Date of Degree

2010

Document Type

Dissertation

Degree Name

Ph.D.

Program

History

Advisor

Martin J. Burke

Committee Members

Donald Scott

Jonathan Sassi

Marc Dolan

Richard Koszarski

Subject Categories

History

Abstract

This dissertation analyzes theological concepts in silent moving pictures made for commercial distribution from 1902 to 1927, and examines how directors and scenarists sorted through competing belief systems to select what they anticipated would be palatable theological references for their films.

A fundamental assumption of this study is that, the artistic and aesthetic pretensions of many silent-era filmmakers notwithstanding, directors generally made decisions in the conception, production and marketing of films primarily to maximize profits in a ruthlessly competitive environment. As such, directors needed to walk a fine line between alienating the lucrative working class and immigrant audiences that were so important to the profitability of the early film industry, while still broadening the appeal of film to a middle-class clientele.

As a mechanism for ordering society and guiding individual human conduct, the Christian churches in America by 1900 presented believers with a variety of different, even competing, theologies. While the American-Irish Catholic establishment struggled to maintain its authority in the face of Southern European immigration after 1880, American Protestants argued points of doctrine in divinity schools, from pulpits and in the popular press. From this Protestant debate--about questions such as divine transcendence and immanence, Biblical inerrancy, and the soteriological meaning of Jesus' life and death--emerged two broad strains of belief, which were nearly antithetical. Evangelical Protestants, claimants to Calvinist orthodoxy, sought a traditional salvation experience: conviction of sin and redemption, generally experienced in a revival setting. The emerging modernist wing of Protestantism, on the other hand, shifted its emphasis from ecstatic conversion to the so-called Social Gospel, by which adherents sought to usher in the Kingdom of God on earth.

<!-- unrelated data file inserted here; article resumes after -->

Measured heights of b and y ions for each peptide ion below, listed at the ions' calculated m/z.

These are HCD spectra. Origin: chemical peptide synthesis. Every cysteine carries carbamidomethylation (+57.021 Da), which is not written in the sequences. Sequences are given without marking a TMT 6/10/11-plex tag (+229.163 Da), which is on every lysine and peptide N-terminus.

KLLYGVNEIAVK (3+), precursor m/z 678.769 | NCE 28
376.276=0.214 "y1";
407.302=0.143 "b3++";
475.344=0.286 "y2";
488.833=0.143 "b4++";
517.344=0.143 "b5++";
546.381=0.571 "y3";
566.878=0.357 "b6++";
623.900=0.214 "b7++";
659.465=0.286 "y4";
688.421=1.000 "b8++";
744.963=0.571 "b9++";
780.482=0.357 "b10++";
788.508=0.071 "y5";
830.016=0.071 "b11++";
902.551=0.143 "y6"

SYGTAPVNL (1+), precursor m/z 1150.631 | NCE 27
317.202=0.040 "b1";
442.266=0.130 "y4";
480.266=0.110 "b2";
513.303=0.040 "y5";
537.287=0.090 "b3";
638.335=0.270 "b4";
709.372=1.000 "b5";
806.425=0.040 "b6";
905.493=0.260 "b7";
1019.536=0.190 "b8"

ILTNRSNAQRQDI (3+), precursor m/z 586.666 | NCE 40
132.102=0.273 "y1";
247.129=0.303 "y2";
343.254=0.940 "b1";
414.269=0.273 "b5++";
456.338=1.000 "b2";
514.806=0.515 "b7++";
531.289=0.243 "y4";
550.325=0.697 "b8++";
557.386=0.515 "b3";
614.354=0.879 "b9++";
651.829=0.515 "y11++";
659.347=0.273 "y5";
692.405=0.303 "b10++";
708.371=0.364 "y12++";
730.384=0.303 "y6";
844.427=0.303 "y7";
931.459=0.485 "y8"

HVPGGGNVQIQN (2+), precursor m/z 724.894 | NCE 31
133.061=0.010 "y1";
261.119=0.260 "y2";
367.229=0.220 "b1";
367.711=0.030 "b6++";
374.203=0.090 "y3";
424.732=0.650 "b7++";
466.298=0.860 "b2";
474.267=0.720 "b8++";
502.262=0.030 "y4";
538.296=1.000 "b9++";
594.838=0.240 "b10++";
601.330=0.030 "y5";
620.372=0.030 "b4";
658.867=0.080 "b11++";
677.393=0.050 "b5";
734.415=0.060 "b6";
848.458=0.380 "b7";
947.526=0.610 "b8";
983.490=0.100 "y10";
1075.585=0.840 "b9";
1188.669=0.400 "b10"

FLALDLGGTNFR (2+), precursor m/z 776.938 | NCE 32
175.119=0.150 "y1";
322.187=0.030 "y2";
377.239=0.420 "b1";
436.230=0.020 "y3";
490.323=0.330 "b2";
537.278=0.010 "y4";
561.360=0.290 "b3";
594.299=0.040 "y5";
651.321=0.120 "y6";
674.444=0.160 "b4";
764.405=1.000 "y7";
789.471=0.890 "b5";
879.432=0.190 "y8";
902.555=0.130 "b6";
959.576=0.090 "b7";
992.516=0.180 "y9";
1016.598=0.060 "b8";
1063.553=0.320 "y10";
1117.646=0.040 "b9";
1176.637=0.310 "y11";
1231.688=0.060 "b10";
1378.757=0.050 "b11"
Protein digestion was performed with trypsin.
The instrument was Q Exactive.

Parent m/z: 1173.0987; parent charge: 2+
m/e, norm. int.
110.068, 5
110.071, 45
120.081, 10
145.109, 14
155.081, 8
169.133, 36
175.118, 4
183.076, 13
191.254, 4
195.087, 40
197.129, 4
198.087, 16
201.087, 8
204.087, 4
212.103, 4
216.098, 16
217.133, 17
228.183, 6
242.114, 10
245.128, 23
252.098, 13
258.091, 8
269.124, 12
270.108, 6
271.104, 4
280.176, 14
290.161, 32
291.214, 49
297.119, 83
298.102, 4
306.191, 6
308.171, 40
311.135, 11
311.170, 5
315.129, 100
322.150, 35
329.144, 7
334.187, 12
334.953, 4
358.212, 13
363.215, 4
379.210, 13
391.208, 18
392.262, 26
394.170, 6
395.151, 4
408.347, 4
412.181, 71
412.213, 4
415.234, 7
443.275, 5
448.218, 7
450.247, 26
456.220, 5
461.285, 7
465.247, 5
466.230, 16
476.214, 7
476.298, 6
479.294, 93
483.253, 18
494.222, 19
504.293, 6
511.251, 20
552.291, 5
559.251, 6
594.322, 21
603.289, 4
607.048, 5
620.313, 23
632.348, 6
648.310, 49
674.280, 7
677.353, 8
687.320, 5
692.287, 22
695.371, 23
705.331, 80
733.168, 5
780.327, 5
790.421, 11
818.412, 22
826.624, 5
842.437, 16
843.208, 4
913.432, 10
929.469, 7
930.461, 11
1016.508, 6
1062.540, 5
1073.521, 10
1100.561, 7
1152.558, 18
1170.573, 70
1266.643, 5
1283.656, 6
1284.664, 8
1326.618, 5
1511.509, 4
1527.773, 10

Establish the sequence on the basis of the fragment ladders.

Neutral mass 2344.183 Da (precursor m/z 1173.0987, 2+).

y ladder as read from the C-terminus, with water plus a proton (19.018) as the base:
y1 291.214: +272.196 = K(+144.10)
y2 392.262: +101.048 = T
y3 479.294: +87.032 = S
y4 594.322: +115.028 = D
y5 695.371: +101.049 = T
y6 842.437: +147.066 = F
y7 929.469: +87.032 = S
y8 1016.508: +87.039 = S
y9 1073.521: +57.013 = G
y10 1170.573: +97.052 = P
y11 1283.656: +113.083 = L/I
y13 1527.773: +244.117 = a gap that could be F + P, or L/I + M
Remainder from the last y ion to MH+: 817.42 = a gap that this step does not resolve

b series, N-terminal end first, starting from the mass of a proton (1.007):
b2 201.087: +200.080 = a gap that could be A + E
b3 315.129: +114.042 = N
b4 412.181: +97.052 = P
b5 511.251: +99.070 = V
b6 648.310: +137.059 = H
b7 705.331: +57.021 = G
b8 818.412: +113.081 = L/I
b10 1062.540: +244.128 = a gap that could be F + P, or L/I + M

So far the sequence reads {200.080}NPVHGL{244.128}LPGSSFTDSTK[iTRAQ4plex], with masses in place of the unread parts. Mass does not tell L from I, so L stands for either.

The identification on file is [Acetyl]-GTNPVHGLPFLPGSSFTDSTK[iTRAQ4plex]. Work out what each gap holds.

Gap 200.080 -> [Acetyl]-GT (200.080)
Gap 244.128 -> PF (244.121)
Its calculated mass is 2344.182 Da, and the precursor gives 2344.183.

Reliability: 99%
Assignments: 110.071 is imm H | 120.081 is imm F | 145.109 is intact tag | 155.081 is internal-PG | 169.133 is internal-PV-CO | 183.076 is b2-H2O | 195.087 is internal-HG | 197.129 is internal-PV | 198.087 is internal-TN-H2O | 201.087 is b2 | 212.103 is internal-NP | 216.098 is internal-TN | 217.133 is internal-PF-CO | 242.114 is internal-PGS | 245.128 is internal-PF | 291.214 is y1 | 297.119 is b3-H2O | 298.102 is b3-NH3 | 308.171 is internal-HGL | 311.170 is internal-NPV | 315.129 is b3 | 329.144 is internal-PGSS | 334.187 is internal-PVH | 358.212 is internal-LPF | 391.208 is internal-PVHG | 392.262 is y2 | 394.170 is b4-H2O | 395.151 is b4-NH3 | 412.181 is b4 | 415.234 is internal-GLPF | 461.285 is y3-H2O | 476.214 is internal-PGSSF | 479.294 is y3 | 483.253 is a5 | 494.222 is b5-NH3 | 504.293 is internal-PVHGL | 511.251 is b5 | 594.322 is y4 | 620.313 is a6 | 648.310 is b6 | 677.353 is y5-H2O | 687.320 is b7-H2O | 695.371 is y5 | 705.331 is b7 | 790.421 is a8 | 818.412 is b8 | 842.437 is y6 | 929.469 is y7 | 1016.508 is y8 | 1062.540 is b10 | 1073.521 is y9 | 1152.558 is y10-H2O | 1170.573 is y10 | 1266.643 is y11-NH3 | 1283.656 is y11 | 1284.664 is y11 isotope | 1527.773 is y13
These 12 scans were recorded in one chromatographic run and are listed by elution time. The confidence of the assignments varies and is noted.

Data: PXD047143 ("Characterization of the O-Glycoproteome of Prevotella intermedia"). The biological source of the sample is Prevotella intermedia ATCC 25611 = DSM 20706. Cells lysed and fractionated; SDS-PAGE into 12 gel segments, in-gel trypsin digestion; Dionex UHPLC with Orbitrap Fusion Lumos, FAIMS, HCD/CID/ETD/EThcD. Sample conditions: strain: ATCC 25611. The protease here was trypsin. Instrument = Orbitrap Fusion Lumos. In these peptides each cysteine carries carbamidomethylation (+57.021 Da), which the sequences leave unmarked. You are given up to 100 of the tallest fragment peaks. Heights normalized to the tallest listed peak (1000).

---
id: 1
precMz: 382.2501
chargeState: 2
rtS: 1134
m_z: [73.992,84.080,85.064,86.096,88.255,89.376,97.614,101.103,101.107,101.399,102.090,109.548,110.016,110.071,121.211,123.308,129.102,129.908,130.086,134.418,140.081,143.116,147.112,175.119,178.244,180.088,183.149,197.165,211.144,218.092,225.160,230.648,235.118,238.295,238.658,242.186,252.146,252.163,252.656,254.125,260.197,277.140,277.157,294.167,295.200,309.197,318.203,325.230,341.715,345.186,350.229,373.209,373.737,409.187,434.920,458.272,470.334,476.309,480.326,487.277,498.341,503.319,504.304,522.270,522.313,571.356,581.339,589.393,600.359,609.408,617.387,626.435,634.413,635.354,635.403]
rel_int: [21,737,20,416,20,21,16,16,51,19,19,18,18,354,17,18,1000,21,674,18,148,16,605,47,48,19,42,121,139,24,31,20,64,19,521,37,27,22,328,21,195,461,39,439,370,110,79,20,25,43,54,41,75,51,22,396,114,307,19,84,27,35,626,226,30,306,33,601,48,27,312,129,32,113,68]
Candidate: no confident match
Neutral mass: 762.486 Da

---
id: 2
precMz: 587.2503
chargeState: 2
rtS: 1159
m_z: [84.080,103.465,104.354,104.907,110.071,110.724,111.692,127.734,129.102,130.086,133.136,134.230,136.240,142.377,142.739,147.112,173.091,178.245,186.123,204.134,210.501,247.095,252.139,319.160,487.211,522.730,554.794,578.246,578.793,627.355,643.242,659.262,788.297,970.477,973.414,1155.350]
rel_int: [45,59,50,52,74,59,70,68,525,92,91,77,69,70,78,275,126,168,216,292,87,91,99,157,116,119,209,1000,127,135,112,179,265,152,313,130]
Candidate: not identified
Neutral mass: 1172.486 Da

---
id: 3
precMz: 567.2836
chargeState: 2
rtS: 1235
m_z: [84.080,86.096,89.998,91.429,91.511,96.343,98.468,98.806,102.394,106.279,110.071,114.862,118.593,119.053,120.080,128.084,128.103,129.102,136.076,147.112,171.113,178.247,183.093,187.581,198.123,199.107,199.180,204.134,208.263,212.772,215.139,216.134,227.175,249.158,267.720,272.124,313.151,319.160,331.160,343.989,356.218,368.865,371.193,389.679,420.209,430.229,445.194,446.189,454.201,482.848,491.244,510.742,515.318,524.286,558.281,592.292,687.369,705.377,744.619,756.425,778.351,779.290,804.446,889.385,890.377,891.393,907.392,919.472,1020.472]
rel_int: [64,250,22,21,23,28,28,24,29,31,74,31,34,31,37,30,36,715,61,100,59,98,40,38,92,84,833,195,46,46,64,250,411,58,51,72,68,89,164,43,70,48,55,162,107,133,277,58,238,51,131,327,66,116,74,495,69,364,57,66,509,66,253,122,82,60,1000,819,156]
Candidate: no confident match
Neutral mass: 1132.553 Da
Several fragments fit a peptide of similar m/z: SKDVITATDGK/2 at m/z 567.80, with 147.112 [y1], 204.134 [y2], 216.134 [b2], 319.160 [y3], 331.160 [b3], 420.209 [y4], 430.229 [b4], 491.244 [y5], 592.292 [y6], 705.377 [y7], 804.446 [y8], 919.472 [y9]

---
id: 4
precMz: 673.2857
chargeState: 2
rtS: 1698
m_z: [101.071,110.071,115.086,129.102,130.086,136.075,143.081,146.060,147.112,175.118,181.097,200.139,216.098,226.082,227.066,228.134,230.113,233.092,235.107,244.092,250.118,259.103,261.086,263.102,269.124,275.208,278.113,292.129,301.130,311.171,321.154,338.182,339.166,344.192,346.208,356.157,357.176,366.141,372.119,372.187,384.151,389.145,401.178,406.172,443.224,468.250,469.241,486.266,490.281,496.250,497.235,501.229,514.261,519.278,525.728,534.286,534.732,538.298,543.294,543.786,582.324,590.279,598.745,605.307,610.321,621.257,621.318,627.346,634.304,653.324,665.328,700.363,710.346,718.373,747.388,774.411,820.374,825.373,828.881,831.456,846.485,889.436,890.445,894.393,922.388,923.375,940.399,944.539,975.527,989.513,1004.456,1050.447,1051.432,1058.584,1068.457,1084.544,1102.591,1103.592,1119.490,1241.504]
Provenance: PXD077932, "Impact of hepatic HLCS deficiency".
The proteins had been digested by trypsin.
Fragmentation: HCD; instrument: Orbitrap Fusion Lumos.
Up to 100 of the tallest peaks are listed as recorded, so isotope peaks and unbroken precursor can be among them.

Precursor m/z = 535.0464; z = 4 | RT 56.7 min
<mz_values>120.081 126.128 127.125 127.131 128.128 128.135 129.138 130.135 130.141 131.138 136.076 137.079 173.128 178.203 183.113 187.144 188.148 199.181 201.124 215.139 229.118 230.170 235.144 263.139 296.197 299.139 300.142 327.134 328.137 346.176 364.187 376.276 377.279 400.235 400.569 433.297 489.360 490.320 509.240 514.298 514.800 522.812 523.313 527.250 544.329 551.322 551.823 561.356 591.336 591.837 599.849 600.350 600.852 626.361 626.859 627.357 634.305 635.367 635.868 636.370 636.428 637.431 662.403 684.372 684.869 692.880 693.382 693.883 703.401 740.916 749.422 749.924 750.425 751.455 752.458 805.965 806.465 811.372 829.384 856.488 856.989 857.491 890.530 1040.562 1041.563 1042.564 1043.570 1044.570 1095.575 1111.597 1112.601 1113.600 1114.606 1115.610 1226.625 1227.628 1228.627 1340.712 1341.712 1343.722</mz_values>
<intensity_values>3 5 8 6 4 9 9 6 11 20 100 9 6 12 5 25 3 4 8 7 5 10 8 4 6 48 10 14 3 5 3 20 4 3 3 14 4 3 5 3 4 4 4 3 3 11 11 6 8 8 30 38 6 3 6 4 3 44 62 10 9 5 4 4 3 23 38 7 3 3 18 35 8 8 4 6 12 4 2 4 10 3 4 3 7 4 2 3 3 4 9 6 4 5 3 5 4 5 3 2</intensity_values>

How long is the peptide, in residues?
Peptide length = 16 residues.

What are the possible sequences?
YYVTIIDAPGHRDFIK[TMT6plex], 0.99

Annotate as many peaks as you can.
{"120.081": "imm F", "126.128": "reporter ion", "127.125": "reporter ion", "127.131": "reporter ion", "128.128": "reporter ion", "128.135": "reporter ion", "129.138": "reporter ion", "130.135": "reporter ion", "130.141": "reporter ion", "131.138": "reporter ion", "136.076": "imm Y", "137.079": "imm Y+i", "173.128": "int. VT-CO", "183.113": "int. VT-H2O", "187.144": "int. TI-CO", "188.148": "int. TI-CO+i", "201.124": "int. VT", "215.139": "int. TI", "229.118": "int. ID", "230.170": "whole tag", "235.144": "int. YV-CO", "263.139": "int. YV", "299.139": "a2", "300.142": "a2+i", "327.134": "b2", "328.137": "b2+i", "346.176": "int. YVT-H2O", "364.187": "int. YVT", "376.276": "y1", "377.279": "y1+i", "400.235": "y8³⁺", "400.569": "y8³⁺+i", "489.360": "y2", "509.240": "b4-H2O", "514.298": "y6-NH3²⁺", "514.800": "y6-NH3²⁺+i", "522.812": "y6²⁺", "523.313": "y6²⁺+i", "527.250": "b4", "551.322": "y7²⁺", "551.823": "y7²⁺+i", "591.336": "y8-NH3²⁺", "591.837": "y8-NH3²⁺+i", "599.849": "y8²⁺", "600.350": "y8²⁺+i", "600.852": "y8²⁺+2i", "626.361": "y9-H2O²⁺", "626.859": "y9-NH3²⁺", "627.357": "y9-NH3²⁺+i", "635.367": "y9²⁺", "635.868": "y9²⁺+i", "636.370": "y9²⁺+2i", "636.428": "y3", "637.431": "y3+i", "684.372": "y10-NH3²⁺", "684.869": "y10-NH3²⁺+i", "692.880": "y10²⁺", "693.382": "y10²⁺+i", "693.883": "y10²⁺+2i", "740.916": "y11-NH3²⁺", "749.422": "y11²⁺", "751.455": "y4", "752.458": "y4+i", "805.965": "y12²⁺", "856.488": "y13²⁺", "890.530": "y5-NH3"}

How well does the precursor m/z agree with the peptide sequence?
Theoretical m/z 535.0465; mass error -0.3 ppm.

It is my contention that incorporating religious references to the modernist theology adopted by some mainline denominations after the turn of the twentieth century allowed filmmakers to appeal to Progressive-minded Americas while still highlighting universal moral themes that would be acceptable across a broad range of audiences. The symbiosis between the desire of the mainline churches to promulgate a modernist theology and the power of mass media, along with the broad lay familiarity with theological notions, combined to create both a recognizable theological vernacular that directors could tap for scenario ideas, as well as a cultural milieu in which employing sacred themes dramatically and for profit would be not only acceptable, but even appealing to audiences of diverse Christian beliefs.

This dissertation examines the result of those choices in a variety of film genres: in historicized Bible stories and humanist portrayals of Jesus from 1902 to 1927; in melodramas that use the Social Gospel theologies of the Kingdom of God and the brotherhood of man as a framework for social problem films during the period from 1908 to 1921; in explorations of Christology (themes of atonement and redemption) in feature films from 1915 to 1922; and in recasting familiar notions of sin in comedies and dramas from 1914 to 1928.

Comments

Digital reproduction from the UMI microform.

Included in

History Commons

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